- About PKAL
Activities & Initiatives
- 2006 PKAL Leadership Seminar (11/17/06 - 11/19/06)
Serving All Students
A PKAL Tool
Ted Vessey, Sylvia T. Bozeman
A checklist from which leaders can determine the "temperature" of their community in regard to serving all students. Adapted from a survey prepared by mathematicians Sylvia Bozeman of Spelman College and Ted Vessey of St. Olaf College.
- Jump for the Sun Program
Mary L. Crowe
The Environmental Institute of the Jump for the Sun II (JFS) program was designed to change middle school girls and middle school teacher attitudes about doing science, which uses science activities to increase interest in STEM fields.
- PKAL Faculty for the 21st Century Statement
Lisa Ely's PKAL F21 Class of 2004 statement highlights her efforts to develop truly interdisciplinary, rigorous programs for STEM students from the freshman through upperclass levels and to integrate original research opportunities and science curriculum at all levels.
- Bringing community college faculty to the table to improve science education for all
W. Bradley Kincaid, Theodoros Koupelis, Walter M. Shriner, Leah E. Adams-Curtis, Nkechi M. Agwu, Elizabeth Marie Dorland, Daphne E. Figueroa, Linnea Fletcher, Laura A. Guertin, Carol Higginbotham, Thomas B. Higgins, Eileen L. Lewis, John M. Oakes, J. B. Sharma, Susan Shih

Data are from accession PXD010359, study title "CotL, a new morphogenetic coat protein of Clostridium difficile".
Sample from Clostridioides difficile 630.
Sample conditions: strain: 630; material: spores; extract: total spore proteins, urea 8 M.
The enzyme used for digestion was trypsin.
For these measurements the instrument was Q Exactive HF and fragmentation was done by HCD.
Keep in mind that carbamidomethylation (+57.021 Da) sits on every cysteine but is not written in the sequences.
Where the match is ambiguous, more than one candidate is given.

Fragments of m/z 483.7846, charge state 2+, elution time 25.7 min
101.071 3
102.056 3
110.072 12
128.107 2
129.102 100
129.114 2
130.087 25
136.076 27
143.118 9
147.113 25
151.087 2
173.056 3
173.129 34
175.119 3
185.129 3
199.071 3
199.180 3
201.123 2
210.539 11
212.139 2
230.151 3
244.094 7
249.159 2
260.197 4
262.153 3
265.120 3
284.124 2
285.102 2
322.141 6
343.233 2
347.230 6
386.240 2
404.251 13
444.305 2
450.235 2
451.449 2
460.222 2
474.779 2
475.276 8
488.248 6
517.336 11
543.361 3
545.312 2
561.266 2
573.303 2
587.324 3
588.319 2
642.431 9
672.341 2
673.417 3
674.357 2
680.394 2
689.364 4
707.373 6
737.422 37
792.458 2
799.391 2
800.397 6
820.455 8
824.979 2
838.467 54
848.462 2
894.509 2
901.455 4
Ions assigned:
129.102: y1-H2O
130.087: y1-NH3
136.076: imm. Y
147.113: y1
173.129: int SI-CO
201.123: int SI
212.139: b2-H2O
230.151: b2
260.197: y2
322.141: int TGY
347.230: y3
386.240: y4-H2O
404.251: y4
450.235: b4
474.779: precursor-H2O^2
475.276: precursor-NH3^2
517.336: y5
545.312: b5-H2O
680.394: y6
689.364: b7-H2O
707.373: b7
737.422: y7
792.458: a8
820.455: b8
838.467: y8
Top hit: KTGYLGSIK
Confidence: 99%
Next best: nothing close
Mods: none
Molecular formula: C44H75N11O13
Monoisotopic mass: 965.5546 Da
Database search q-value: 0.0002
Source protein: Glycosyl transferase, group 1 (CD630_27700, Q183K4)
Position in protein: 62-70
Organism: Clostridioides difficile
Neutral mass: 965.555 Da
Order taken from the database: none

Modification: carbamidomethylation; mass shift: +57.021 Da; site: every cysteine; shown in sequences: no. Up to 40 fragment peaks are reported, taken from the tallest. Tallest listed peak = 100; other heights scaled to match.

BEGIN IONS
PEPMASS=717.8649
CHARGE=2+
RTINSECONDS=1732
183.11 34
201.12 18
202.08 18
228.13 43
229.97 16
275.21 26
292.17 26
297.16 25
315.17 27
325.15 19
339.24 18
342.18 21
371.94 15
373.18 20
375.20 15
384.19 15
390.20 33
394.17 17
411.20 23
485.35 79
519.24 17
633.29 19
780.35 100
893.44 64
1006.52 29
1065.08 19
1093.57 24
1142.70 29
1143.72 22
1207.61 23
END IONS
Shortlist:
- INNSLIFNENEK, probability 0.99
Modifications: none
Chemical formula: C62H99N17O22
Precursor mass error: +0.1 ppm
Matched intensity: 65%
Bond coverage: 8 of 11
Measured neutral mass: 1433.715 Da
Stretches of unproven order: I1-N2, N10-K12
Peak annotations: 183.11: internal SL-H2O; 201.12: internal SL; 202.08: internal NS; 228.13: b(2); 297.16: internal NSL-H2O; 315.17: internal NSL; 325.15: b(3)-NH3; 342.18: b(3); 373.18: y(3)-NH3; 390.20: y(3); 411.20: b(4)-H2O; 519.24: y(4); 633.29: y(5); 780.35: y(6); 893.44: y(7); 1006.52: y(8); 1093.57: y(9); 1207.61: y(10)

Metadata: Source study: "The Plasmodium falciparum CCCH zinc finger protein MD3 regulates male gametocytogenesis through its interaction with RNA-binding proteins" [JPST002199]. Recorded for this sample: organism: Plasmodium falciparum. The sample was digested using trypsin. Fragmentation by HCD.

- Changing assumptions about who can learn
George Campbell Jr.
This is a very exciting time in higher education, particularly in the sciences. We're facing a number of very stimulating and challenging education questions as the various disciplines unfold.
- Facilities for the research-rich learning environment
Richard M. Heinz
Where do you start in thinking about 21st century spaces for 21st century learning communities? First is the diversity of demands on the spaces: expected to play a role in attracting and sustaining the interest of students in STEM fields; expected to be easy to use, manage and maintain over the long-term; able to accommodate with ease students with different learning styles and career aspirations, as well as emerging technologies and contemporary pedagogies; and finally—expected to enhance institutional distinction over the long-term. To make this happen, planners need to think about concepts such as collaboration, celebration and community. From his perspective as a lab designer, Rick Heinz offers ideas about options and opportunities in the process of planning new spaces for science.
- Making connections: To, from, and within the mathematical community
David M. Bressoud, Lynn A. Steen
Authors describe the wide range of activities and publications within the MAA (Mathematical Association of America) that emphasize three broader categories of connections important to their community:
- connections to and from other disciplines
- connections within the mathematical sciences
- connections to the needs of students served by mathematics departments, majors and non-majors.
- Mission and vision for the sciences at Brooklyn College
Frank Grasso, Peter Lesser, Eleanor Miele, Theodore Raymond Muth, Simon Parsons, Louise Hainline